Mr John Costigan was a member of Sir John Macdonald's Cabinet from 1882
till 1891.  {154} Shortly after the appearance of my _Memoirs of Sir
John Macdonald_, Mr Costigan publicly stated that I had made a mistake
in saying that Macdonald had not been in favour of Home Rule for
Ireland.  Goldwin Smith declared, indeed, that Sir John Macdonald had
no settled convictions upon Home Rule, but was ever ready to propitiate
the Irish vote by any sacrifice of principle that might be required.
That Sir John reduced the original Home Rule resolutions before the
Dominion parliament in 1882 and 1886 to mere expressions of contingent
hope, such (to use Goldwin Smith's own words) 'as any Unionist might
have subscribed,'[2] and that Macdonald voted against Mr Curran's
substantive resolution in favour of Home Rule in 1887, when he could
not modify it, was as well known to Goldwin Smith as to Mr Costigan.
In addition, Goldwin Smith possessed indubitable evidence, at first
hand, of Sir John Macdonald's sentiments on the subject of Home Rule.
During the political campaign of 1886-87 Goldwin Smith said some hard
things of Sir John and the Conservative party.  He was at the same time
attacking Gladstone very bitterly on his Home Rule policy.  Some {155}
weeks after the Canadian elections were over, Sir John Macdonald
visited Toronto, and stayed at the Queen's Hotel.  Among the visitors
on the day of his arrival was Goldwin Smith, who, as he entered the
room, murmured something about the doubtful propriety of making a
social call upon one whom he felt it his duty to oppose in the recent
contest.  Sir John Macdonald held out both hands saying, 'My dear sir,
I forgive you everything for your splendid defence of the Empire,'
alluding to his attacks on Home Rule.  This remark and the conversation
which ensued made quite clear where Sir John Macdonald stood on the
question of Home Rule--a position which he never compromised by any
word or act.  To assert the contrary implies a charge of opportunism;
but Goldwin Smith himself, when calmly analysing Macdonald's character
sixteen years after his death, deliberately asserted that 'if he [Sir
John] was partisan, he was not opportunist.'[3]  Goldwin Smith knew
right well that Sir John Macdonald was just as resolutely opposed as he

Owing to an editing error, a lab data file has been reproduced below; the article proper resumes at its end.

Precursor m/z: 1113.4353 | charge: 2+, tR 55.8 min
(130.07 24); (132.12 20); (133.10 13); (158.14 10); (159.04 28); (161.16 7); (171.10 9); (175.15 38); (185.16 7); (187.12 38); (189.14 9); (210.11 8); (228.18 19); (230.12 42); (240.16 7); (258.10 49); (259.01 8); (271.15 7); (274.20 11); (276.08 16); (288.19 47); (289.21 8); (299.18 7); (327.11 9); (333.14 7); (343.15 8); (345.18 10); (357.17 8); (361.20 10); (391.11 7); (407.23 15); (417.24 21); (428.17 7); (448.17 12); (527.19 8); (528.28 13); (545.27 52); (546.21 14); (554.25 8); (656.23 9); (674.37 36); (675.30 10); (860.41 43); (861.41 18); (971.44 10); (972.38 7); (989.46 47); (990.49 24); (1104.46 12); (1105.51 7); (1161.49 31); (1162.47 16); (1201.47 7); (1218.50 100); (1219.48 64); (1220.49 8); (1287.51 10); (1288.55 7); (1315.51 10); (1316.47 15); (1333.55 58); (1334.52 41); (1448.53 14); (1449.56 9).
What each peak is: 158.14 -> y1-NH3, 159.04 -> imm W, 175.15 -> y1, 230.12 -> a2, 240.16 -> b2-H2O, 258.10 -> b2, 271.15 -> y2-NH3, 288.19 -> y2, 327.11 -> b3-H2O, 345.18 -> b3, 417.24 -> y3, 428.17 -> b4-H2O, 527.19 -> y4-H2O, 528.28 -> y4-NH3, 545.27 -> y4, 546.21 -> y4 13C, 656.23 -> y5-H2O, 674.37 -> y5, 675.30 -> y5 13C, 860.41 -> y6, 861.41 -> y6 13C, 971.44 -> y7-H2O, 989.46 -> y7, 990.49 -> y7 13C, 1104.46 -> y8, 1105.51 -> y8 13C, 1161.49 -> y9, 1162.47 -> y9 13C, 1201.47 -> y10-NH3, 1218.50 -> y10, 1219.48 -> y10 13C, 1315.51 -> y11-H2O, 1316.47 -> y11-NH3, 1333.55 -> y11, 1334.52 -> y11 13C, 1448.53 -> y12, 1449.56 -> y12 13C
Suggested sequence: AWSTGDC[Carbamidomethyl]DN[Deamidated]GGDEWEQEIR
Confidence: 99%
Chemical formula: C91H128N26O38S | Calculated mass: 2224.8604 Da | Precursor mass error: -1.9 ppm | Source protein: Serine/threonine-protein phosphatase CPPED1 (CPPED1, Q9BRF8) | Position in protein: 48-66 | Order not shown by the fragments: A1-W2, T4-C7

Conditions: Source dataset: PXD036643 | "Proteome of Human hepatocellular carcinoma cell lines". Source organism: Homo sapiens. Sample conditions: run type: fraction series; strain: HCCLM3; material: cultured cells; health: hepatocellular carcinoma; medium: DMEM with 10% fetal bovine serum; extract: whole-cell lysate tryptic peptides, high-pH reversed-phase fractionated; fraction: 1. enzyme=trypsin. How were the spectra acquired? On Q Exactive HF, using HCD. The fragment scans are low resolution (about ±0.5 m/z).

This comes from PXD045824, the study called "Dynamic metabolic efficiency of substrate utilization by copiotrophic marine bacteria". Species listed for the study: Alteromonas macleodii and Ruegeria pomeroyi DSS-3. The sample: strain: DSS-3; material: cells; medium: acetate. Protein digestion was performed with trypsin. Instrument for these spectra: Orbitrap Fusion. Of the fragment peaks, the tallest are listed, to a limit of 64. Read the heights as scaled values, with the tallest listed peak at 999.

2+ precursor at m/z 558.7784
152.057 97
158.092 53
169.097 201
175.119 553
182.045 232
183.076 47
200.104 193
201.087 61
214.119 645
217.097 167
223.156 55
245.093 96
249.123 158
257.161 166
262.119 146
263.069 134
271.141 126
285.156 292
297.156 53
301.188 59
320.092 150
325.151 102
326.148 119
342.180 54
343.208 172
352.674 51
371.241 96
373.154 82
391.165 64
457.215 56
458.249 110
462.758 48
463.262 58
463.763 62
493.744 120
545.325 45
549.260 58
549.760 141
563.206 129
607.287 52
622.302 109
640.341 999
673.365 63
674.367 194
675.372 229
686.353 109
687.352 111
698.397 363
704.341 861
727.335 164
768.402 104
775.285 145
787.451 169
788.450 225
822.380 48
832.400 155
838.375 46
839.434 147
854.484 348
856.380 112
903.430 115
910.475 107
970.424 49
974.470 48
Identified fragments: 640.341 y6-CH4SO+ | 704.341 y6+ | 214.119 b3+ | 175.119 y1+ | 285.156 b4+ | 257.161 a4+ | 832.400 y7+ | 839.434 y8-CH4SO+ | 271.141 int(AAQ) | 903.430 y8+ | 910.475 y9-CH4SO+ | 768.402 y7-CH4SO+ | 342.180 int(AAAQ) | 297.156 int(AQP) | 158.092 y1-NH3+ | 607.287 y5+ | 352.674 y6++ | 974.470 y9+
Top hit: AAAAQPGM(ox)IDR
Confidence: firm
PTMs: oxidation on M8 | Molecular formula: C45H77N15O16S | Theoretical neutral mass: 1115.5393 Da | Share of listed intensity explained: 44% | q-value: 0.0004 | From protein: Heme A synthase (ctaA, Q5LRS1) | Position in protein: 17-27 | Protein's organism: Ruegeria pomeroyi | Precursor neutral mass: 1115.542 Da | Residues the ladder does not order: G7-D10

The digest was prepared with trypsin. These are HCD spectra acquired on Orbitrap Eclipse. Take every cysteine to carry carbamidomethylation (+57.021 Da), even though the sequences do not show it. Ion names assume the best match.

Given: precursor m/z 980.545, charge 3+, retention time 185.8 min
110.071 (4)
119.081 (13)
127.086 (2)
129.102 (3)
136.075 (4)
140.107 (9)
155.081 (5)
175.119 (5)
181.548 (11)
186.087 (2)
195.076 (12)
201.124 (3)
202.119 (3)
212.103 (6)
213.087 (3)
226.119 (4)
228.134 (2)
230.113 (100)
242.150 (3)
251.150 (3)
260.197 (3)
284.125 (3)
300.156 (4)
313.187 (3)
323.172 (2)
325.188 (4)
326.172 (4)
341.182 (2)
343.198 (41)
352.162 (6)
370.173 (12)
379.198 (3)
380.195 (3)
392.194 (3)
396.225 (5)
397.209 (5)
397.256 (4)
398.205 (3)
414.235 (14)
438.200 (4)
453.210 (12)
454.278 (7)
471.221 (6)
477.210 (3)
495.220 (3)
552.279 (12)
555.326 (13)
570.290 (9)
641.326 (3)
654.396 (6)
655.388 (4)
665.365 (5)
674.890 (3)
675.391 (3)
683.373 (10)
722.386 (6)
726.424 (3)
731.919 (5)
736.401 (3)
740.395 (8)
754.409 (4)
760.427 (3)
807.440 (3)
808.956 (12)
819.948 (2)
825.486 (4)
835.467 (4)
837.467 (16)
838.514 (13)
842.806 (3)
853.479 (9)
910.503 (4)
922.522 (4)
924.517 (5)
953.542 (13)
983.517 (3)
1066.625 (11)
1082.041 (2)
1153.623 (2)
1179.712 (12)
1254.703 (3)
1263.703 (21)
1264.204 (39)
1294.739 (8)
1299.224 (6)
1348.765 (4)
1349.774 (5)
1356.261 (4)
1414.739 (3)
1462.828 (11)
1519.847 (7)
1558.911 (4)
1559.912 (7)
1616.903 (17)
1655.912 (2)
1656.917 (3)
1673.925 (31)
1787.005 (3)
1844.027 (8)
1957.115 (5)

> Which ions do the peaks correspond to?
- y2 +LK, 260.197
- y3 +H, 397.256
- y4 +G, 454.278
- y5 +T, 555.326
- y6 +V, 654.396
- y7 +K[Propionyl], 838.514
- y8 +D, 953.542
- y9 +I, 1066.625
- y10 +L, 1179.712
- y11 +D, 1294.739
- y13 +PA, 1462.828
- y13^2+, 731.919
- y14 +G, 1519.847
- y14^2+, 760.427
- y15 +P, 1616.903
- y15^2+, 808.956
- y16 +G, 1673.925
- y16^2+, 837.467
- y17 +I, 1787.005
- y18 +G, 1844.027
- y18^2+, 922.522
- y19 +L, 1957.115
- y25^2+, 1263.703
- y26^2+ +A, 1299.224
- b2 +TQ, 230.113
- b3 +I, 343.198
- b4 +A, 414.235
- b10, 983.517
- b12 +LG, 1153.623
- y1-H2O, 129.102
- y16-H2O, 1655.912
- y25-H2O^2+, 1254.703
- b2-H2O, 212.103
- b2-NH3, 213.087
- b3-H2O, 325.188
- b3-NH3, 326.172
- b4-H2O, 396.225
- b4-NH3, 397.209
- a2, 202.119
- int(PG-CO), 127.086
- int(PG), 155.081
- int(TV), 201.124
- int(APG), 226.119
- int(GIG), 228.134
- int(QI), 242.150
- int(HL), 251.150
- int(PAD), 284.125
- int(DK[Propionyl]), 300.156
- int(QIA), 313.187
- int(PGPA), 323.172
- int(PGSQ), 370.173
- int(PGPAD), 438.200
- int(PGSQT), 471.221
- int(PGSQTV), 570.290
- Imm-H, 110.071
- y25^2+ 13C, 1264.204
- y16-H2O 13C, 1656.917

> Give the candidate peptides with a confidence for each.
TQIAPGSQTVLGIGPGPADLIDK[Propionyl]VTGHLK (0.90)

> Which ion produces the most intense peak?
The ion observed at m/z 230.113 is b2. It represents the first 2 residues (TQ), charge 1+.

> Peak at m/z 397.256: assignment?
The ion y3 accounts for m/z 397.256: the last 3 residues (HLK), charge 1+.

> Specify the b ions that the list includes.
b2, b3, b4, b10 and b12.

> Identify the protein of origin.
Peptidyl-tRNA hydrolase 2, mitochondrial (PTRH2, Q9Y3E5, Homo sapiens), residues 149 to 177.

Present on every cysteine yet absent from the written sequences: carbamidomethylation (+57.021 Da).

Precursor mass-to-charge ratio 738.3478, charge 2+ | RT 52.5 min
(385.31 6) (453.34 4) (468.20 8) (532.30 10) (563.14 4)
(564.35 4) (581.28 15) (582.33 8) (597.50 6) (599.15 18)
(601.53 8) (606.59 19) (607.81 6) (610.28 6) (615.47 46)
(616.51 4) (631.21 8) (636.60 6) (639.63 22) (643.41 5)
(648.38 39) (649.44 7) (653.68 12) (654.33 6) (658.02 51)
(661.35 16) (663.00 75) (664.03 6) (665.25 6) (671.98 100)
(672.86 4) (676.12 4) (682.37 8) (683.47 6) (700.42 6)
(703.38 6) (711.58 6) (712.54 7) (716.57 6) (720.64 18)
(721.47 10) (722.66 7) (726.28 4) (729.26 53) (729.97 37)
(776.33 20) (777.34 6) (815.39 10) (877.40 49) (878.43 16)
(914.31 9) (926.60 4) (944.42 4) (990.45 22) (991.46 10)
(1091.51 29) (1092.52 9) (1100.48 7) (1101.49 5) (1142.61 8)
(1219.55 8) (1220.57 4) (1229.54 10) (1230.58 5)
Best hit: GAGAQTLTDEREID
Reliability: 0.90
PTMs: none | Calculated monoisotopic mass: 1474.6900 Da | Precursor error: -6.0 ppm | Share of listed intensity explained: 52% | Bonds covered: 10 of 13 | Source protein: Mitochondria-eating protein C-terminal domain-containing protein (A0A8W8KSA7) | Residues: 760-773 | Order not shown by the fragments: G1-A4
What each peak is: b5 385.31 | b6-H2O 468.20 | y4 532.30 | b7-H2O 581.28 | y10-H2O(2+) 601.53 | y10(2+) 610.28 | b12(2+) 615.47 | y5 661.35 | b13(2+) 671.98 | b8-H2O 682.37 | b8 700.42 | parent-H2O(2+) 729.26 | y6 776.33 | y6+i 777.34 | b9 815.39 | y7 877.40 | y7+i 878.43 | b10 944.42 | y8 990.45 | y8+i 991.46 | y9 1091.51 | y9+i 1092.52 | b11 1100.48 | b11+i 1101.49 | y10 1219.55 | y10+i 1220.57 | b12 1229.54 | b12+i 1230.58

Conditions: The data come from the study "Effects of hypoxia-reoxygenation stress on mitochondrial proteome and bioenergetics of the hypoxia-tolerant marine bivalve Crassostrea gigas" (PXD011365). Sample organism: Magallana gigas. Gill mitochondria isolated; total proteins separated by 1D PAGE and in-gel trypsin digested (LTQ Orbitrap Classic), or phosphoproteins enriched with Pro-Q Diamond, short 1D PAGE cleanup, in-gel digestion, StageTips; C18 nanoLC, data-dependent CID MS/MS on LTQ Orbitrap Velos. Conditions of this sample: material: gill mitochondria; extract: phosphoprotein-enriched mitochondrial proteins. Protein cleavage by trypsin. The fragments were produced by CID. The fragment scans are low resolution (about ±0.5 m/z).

was himself to the establishment of a separate parliament in Dublin
with an executive responsible thereto.  On the evening of the day just
mentioned {156} Macdonald dined with Goldwin Smith.  As we drove to
'The Grange' Sir John asked me if I had ever been there before.  I had

'Well,' said he, 'you are going to a very interesting house with a
charming host, but notice Mr Smith's habit of interlarding his
otherwise agreeable conversation with tiresome references to the
nobility.  Why, to hear him talk, you would imagine he never consorted
in England with anybody under the rank of an earl.'  Later that
evening, as we went to the station to take our train, Sir John said,
'Did you observe what I told you?  That's why Dizzy in _Lothair_ called
him a social parasite.  Strange that so brilliant a man, who needs no
adventitious aids, should manifest such a weakness.'

In the autumn of 1886 Sir John Macdonald, accompanied by four of his
colleagues--Chapleau, White, Thompson, and Foster--made a tour of the
province of Ontario, towards the close of which he wrote thus to Sir
Charles Tupper:

I am on my way back to Ottawa after a successful tour in Western
Ontario.  We have made a very good impression, and I think will hold
our own in the Province.  {157} We have, however, lost nearly the whole
of the Catholic vote by the course of the _Mail_, and this course has
had a prejudicial effect not only in Ontario but throughout the
Dominion, and has therefore introduced a great element of uncertainty
in a good many constituencies.

In Nova Scotia the outlook is bad, and the only hope of our holding our
own there is your immediate return and vigorous action.  It may be
necessary that you should, even if only for a time, return to the
Cabinet.  M'Lelan, I know, would readily make way for you.  Now, the
responsibility on you is very great, for should any disaster arise